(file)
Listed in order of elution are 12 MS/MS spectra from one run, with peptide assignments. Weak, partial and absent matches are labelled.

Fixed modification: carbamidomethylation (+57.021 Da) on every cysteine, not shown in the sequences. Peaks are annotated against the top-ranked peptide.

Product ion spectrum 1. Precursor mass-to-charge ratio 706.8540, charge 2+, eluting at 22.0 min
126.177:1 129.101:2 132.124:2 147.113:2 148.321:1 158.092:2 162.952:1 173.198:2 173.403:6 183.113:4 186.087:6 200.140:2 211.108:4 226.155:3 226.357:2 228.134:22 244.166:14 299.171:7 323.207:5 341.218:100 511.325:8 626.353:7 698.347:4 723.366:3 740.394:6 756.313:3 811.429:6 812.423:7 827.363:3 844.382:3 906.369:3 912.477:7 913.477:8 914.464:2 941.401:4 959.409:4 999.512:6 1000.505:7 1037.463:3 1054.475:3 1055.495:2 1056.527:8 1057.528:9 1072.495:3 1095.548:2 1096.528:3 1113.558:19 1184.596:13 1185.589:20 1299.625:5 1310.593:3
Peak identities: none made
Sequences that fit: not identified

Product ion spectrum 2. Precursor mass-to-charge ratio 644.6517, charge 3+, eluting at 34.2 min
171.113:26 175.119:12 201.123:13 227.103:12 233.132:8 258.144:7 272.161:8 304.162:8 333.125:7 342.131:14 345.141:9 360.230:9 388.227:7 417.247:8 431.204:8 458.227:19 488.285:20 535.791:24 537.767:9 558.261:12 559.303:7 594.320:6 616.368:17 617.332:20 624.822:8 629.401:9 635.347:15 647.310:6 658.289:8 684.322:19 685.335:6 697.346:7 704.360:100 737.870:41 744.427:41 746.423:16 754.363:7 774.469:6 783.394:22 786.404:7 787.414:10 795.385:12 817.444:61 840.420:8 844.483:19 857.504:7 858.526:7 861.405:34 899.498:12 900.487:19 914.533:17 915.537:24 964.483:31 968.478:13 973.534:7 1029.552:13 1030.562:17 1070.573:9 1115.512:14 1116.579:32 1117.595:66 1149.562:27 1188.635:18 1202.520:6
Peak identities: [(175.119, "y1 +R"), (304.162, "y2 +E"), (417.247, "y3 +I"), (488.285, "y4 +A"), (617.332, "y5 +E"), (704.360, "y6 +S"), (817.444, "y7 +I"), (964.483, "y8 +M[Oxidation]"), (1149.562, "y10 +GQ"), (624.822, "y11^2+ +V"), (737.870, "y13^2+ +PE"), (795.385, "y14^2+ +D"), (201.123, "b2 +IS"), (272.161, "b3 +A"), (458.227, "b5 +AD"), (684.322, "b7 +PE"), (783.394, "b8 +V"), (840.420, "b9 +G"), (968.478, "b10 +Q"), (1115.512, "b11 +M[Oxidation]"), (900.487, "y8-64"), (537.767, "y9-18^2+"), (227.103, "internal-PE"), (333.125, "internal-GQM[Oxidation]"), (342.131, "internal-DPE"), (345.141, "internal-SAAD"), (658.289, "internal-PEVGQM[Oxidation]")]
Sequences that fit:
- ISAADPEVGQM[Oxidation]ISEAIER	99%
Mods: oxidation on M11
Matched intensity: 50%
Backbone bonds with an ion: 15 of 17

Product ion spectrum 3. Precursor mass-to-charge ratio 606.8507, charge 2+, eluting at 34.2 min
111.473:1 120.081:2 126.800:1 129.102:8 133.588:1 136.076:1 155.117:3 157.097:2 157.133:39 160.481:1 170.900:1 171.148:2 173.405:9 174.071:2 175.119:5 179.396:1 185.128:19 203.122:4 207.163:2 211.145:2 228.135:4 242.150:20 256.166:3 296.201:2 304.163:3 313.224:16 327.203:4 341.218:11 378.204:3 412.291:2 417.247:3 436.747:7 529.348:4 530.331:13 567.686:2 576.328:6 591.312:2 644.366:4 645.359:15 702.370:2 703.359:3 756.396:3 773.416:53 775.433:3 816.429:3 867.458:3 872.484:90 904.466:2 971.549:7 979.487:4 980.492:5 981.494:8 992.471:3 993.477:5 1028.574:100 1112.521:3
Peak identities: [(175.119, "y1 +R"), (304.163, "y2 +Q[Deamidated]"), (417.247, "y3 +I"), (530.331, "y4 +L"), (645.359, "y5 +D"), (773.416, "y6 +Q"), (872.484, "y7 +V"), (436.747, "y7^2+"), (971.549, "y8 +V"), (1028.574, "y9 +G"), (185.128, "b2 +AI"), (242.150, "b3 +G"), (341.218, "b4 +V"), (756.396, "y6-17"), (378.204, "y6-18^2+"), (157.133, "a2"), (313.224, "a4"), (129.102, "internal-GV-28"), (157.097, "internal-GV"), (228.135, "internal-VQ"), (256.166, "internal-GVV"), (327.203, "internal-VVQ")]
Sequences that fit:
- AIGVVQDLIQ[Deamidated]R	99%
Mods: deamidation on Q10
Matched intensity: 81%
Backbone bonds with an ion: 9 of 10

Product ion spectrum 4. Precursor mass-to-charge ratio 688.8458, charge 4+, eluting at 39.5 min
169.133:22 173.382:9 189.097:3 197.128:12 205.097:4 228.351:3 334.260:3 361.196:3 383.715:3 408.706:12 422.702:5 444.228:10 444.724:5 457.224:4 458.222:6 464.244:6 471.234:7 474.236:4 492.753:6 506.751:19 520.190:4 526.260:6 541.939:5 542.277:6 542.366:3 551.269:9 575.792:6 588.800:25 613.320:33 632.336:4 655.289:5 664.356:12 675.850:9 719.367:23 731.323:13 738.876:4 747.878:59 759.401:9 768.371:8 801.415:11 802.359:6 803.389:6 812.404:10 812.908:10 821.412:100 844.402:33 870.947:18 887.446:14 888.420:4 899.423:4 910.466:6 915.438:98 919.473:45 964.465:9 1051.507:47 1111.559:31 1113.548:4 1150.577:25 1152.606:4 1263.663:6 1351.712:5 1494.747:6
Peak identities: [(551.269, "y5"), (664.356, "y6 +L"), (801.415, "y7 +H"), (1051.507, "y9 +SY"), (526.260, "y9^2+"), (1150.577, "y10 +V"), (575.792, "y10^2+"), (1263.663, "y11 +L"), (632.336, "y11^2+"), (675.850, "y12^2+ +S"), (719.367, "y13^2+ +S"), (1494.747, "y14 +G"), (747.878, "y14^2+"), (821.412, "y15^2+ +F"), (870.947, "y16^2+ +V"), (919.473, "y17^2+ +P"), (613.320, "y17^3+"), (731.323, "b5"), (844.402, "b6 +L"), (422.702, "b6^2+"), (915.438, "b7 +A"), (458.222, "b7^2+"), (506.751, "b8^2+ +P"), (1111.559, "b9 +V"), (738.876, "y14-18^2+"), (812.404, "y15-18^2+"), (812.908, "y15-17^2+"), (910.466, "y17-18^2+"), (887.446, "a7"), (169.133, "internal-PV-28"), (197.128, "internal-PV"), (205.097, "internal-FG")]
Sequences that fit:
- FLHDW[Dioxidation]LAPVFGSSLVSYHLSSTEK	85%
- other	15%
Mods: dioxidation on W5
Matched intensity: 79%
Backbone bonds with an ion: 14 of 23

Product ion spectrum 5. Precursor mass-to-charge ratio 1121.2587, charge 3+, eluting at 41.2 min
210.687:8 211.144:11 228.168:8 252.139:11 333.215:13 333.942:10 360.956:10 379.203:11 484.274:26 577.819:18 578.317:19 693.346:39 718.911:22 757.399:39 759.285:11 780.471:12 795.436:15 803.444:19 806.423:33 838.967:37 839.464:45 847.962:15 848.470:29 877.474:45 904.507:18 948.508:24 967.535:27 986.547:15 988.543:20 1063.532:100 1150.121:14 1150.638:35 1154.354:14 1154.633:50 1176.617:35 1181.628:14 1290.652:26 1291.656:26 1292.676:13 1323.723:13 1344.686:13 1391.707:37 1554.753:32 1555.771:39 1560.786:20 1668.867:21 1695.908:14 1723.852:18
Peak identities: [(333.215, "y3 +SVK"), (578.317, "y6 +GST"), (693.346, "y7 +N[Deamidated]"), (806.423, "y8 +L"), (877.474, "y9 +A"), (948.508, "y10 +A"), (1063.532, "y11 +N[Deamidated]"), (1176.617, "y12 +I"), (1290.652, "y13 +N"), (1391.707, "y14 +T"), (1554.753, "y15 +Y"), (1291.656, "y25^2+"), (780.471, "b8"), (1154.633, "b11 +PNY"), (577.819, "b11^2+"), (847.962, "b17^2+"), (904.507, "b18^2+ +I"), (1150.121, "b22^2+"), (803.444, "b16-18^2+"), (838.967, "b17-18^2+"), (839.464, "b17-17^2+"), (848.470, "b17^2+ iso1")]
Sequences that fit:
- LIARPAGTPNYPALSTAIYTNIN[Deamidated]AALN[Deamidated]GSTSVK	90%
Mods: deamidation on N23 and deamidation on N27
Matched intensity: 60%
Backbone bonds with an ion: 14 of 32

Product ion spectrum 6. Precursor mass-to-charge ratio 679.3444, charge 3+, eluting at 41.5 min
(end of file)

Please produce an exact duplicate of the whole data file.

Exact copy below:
Listed in order of elution are 12 MS/MS spectra from one run, with peptide assignments. Weak, partial and absent matches are labelled.

Fixed modification: carbamidomethylation (+57.021 Da) on every cysteine, not shown in the sequences. Peaks are annotated against the top-ranked peptide.

Product ion spectrum 1. Precursor mass-to-charge ratio 706.8540, charge 2+, eluting at 22.0 min
126.177:1 129.101:2 132.124:2 147.113:2 148.321:1 158.092:2 162.952:1 173.198:2 173.403:6 183.113:4 186.087:6 200.140:2 211.108:4 226.155:3 226.357:2 228.134:22 244.166:14 299.171:7 323.207:5 341.218:100 511.325:8 626.353:7 698.347:4 723.366:3 740.394:6 756.313:3 811.429:6 812.423:7 827.363:3 844.382:3 906.369:3 912.477:7 913.477:8 914.464:2 941.401:4 959.409:4 999.512:6 1000.505:7 1037.463:3 1054.475:3 1055.495:2 1056.527:8 1057.528:9 1072.495:3 1095.548:2 1096.528:3 1113.558:19 1184.596:13 1185.589:20 1299.625:5 1310.593:3
Peak identities: none made
Sequences that fit: not identified

Product ion spectrum 2. Precursor mass-to-charge ratio 644.6517, charge 3+, eluting at 34.2 min
171.113:26 175.119:12 201.123:13 227.103:12 233.132:8 258.144:7 272.161:8 304.162:8 333.125:7 342.131:14 345.141:9 360.230:9 388.227:7 417.247:8 431.204:8 458.227:19 488.285:20 535.791:24 537.767:9 558.261:12 559.303:7 594.320:6 616.368:17 617.332:20 624.822:8 629.401:9 635.347:15 647.310:6 658.289:8 684.322:19 685.335:6 697.346:7 704.360:100 737.870:41 744.427:41 746.423:16 754.363:7 774.469:6 783.394:22 786.404:7 787.414:10 795.385:12 817.444:61 840.420:8 844.483:19 857.504:7 858.526:7 861.405:34 899.498:12 900.487:19 914.533:17 915.537:24 964.483:31 968.478:13 973.534:7 1029.552:13 1030.562:17 1070.573:9 1115.512:14 1116.579:32 1117.595:66 1149.562:27 1188.635:18 1202.520:6
Peak identities: [(175.119, "y1 +R"), (304.162, "y2 +E"), (417.247, "y3 +I"), (488.285, "y4 +A"), (617.332, "y5 +E"), (704.360, "y6 +S"), (817.444, "y7 +I"), (964.483, "y8 +M[Oxidation]"), (1149.562, "y10 +GQ"), (624.822, "y11^2+ +V"), (737.870, "y13^2+ +PE"), (795.385, "y14^2+ +D"), (201.123, "b2 +IS"), (272.161, "b3 +A"), (458.227, "b5 +AD"), (684.322, "b7 +PE"), (783.394, "b8 +V"), (840.420, "b9 +G"), (968.478, "b10 +Q"), (1115.512, "b11 +M[Oxidation]"), (900.487, "y8-64"), (537.767, "y9-18^2+"), (227.103, "internal-PE"), (333.125, "internal-GQM[Oxidation]"), (342.131, "internal-DPE"), (345.141, "internal-SAAD"), (658.289, "internal-PEVGQM[Oxidation]")]
Sequences that fit:
- ISAADPEVGQM[Oxidation]ISEAIER	99%
Mods: oxidation on M11
Matched intensity: 50%
Backbone bonds with an ion: 15 of 17

Product ion spectrum 3. Precursor mass-to-charge ratio 606.8507, charge 2+, eluting at 34.2 min
111.473:1 120.081:2 126.800:1 129.102:8 133.588:1 136.076:1 155.117:3 157.097:2 157.133:39 160.481:1 170.900:1 171.148:2 173.405:9 174.071:2 175.119:5 179.396:1 185.128:19 203.122:4 207.163:2 211.145:2 228.135:4 242.150:20 256.166:3 296.201:2 304.163:3 313.224:16 327.203:4 341.218:11 378.204:3 412.291:2 417.247:3 436.747:7 529.348:4 530.331:13 567.686:2 576.328:6 591.312:2 644.366:4 645.359:15 702.370:2 703.359:3 756.396:3 773.416:53 775.433:3 816.429:3 867.458:3 872.484:90 904.466:2 971.549:7 979.487:4 980.492:5 981.494:8 992.471:3 993.477:5 1028.574:100 1112.521:3
Peak identities: [(175.119, "y1 +R"), (304.163, "y2 +Q[Deamidated]"), (417.247, "y3 +I"), (530.331, "y4 +L"), (645.359, "y5 +D"), (773.416, "y6 +Q"), (872.484, "y7 +V"), (436.747, "y7^2+"), (971.549, "y8 +V"), (1028.574, "y9 +G"), (185.128, "b2 +AI"), (242.150, "b3 +G"), (341.218, "b4 +V"), (756.396, "y6-17"), (378.204, "y6-18^2+"), (157.133, "a2"), (313.224, "a4"), (129.102, "internal-GV-28"), (157.097, "internal-GV"), (228.135, "internal-VQ"), (256.166, "internal-GVV"), (327.203, "internal-VVQ")]
Sequences that fit:
- AIGVVQDLIQ[Deamidated]R	99%
Mods: deamidation on Q10
Matched intensity: 81%
Backbone bonds with an ion: 9 of 10

Product ion spectrum 4. Precursor mass-to-charge ratio 688.8458, charge 4+, eluting at 39.5 min
169.133:22 173.382:9 189.097:3 197.128:12 205.097:4 228.351:3 334.260:3 361.196:3 383.715:3 408.706:12 422.702:5 444.228:10 444.724:5 457.224:4 458.222:6 464.244:6 471.234:7 474.236:4 492.753:6 506.751:19 520.190:4 526.260:6 541.939:5 542.277:6 542.366:3 551.269:9 575.792:6 588.800:25 613.320:33 632.336:4 655.289:5 664.356:12 675.850:9 719.367:23 731.323:13 738.876:4 747.878:59 759.401:9 768.371:8 801.415:11 802.359:6 803.389:6 812.404:10 812.908:10 821.412:100 844.402:33 870.947:18 887.446:14 888.420:4 899.423:4 910.466:6 915.438:98 919.473:45 964.465:9 1051.507:47 1111.559:31 1113.548:4 1150.577:25 1152.606:4 1263.663:6 1351.712:5 1494.747:6
Peak identities: [(551.269, "y5"), (664.356, "y6 +L"), (801.415, "y7 +H"), (1051.507, "y9 +SY"), (526.260, "y9^2+"), (1150.577, "y10 +V"), (575.792, "y10^2+"), (1263.663, "y11 +L"), (632.336, "y11^2+"), (675.850, "y12^2+ +S"), (719.367, "y13^2+ +S"), (1494.747, "y14 +G"), (747.878, "y14^2+"), (821.412, "y15^2+ +F"), (870.947, "y16^2+ +V"), (919.473, "y17^2+ +P"), (613.320, "y17^3+"), (731.323, "b5"), (844.402, "b6 +L"), (422.702, "b6^2+"), (915.438, "b7 +A"), (458.222, "b7^2+"), (506.751, "b8^2+ +P"), (1111.559, "b9 +V"), (738.876, "y14-18^2+"), (812.404, "y15-18^2+"), (812.908, "y15-17^2+"), (910.466, "y17-18^2+"), (887.446, "a7"), (169.133, "internal-PV-28"), (197.128, "internal-PV"), (205.097, "internal-FG")]
Sequences that fit:
- FLHDW[Dioxidation]LAPVFGSSLVSYHLSSTEK	85%
- other	15%
Mods: dioxidation on W5
Matched intensity: 79%
Backbone bonds with an ion: 14 of 23

Product ion spectrum 5. Precursor mass-to-charge ratio 1121.2587, charge 3+, eluting at 41.2 min
210.687:8 211.144:11 228.168:8 252.139:11 333.215:13 333.942:10 360.956:10 379.203:11 484.274:26 577.819:18 578.317:19 693.346:39 718.911:22 757.399:39 759.285:11 780.471:12 795.436:15 803.444:19 806.423:33 838.967:37 839.464:45 847.962:15 848.470:29 877.474:45 904.507:18 948.508:24 967.535:27 986.547:15 988.543:20 1063.532:100 1150.121:14 1150.638:35 1154.354:14 1154.633:50 1176.617:35 1181.628:14 1290.652:26 1291.656:26 1292.676:13 1323.723:13 1344.686:13 1391.707:37 1554.753:32 1555.771:39 1560.786:20 1668.867:21 1695.908:14 1723.852:18
Peak identities: [(333.215, "y3 +SVK"), (578.317, "y6 +GST"), (693.346, "y7 +N[Deamidated]"), (806.423, "y8 +L"), (877.474, "y9 +A"), (948.508, "y10 +A"), (1063.532, "y11 +N[Deamidated]"), (1176.617, "y12 +I"), (1290.652, "y13 +N"), (1391.707, "y14 +T"), (1554.753, "y15 +Y"), (1291.656, "y25^2+"), (780.471, "b8"), (1154.633, "b11 +PNY"), (577.819, "b11^2+"), (847.962, "b17^2+"), (904.507, "b18^2+ +I"), (1150.121, "b22^2+"), (803.444, "b16-18^2+"), (838.967, "b17-18^2+"), (839.464, "b17-17^2+"), (848.470, "b17^2+ iso1")]
Sequences that fit:
- LIARPAGTPNYPALSTAIYTNIN[Deamidated]AALN[Deamidated]GSTSVK	90%
Mods: deamidation on N23 and deamidation on N27
Matched intensity: 60%
Backbone bonds with an ion: 14 of 32

Product ion spectrum 6. Precursor mass-to-charge ratio 679.3444, charge 3+, eluting at 41.5 min